Constitutional scholars sound warning on SCOTUS and the separation of church and state
The separation of church and state is a concept that is often talked about, but there's hardly a national consensus on what that should look like—or whether it should exist at all. In recent years, the U.S. Supreme Court has been shifting towards an "accomodationist" interpretation, say the authors of The Religion Clauses: The Case for Separating Church and State. To Erwin Chemerinsky and Howard Gillman, this is a dangerous approach.
In The Religion Clauses, the constitutional scholars take a look at what the Establishment Clause and the Free Exercise Clause of the Constitution meant when they were written. They argue that the 18th century framers had seen first hand the suppressive violence that can stem from a state-backed religion.
In this episode of the Modern Law Library podcast, Chemerinsky and Gillman explain to the ABA Journal’s Lee Rawles the difference between separationist and accomodationist views, the reason they felt that it was an opportune time to write this book, and what they hope to accomplish with its release. They also stress that a separationist view is not hostile towards religion; rather, it maintains a neutrality to not infringe on anyone’s religious beliefs or prioritize one religion above another.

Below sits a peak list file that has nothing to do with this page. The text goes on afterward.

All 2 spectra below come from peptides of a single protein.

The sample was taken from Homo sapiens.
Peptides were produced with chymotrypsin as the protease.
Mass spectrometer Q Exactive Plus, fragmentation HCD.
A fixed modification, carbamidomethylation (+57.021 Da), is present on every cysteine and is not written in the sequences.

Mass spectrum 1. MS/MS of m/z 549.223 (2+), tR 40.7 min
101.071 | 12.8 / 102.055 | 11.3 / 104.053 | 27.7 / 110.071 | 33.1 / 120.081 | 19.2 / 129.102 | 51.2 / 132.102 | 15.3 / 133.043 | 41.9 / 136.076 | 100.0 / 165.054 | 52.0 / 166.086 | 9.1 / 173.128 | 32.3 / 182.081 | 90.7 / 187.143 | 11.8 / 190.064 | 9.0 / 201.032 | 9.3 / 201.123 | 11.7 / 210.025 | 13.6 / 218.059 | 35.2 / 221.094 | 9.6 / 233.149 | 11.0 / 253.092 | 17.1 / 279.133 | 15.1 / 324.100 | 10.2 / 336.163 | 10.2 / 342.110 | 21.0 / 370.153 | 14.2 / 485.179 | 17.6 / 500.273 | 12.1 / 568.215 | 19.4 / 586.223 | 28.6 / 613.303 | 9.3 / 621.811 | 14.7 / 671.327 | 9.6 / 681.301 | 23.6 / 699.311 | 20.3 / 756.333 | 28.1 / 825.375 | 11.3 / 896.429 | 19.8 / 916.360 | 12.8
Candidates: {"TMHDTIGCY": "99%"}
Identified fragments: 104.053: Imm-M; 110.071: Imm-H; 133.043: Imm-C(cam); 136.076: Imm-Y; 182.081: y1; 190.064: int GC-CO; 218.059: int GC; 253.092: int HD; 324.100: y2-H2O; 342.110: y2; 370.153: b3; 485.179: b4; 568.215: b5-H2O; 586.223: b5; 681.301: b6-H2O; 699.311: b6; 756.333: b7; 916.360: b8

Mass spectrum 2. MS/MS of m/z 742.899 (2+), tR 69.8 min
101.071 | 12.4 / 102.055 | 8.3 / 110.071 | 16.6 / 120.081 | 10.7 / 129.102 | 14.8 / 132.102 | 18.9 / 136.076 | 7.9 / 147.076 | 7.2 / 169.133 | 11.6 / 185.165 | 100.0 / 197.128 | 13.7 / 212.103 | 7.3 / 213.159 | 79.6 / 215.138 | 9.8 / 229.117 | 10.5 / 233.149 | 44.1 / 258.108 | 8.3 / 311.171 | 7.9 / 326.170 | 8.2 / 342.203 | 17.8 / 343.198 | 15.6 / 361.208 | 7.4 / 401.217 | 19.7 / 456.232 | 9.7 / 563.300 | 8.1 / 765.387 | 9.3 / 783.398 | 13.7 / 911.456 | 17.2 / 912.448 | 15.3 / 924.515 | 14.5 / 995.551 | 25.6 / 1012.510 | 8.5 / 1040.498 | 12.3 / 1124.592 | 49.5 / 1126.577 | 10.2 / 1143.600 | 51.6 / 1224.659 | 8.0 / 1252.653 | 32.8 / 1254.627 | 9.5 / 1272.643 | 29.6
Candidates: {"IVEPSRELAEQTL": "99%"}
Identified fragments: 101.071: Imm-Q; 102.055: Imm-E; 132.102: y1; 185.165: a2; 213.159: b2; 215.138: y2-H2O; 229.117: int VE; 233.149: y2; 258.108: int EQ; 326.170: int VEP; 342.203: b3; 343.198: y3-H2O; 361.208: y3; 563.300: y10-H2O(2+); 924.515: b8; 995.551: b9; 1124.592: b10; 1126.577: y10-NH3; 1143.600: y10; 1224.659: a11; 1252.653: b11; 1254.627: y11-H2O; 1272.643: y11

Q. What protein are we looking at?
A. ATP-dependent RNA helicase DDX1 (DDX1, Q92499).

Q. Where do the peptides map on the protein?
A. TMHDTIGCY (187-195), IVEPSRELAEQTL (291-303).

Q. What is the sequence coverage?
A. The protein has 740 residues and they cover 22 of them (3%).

Note: This podcast was recorded before the death of Justice Ruth Bader Ginsburg.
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In This Podcast:
Erwin Chemerinsky is dean of the University of California at Berkeley School of Law. He is an expert in constitutional law, federal practice, civil rights and civil liberties, and appellate litigation. He’s the author of several books, including The Case Against the Supreme Court (Viking, 2014). His book We the People: A Progressive Reading of the Constitution for the Twenty-First Century was published in 2018. He is the co-author of The Religion Clauses: The Case for Separating Church and State.
Howard Gillman is chancellor of the University of California, Irvine and holds faculty appointments in the School of Law and the Departments of Political Science, History, and Criminology, Law and Society. He is the co-author of The Religion Clauses: The Case for Separating Church and State. He is the author of Free Speech on Campus (also with Erwin Chemerinsky) and The Votes that Counted: How the Court Decided the 2000 Presidential Election (2001).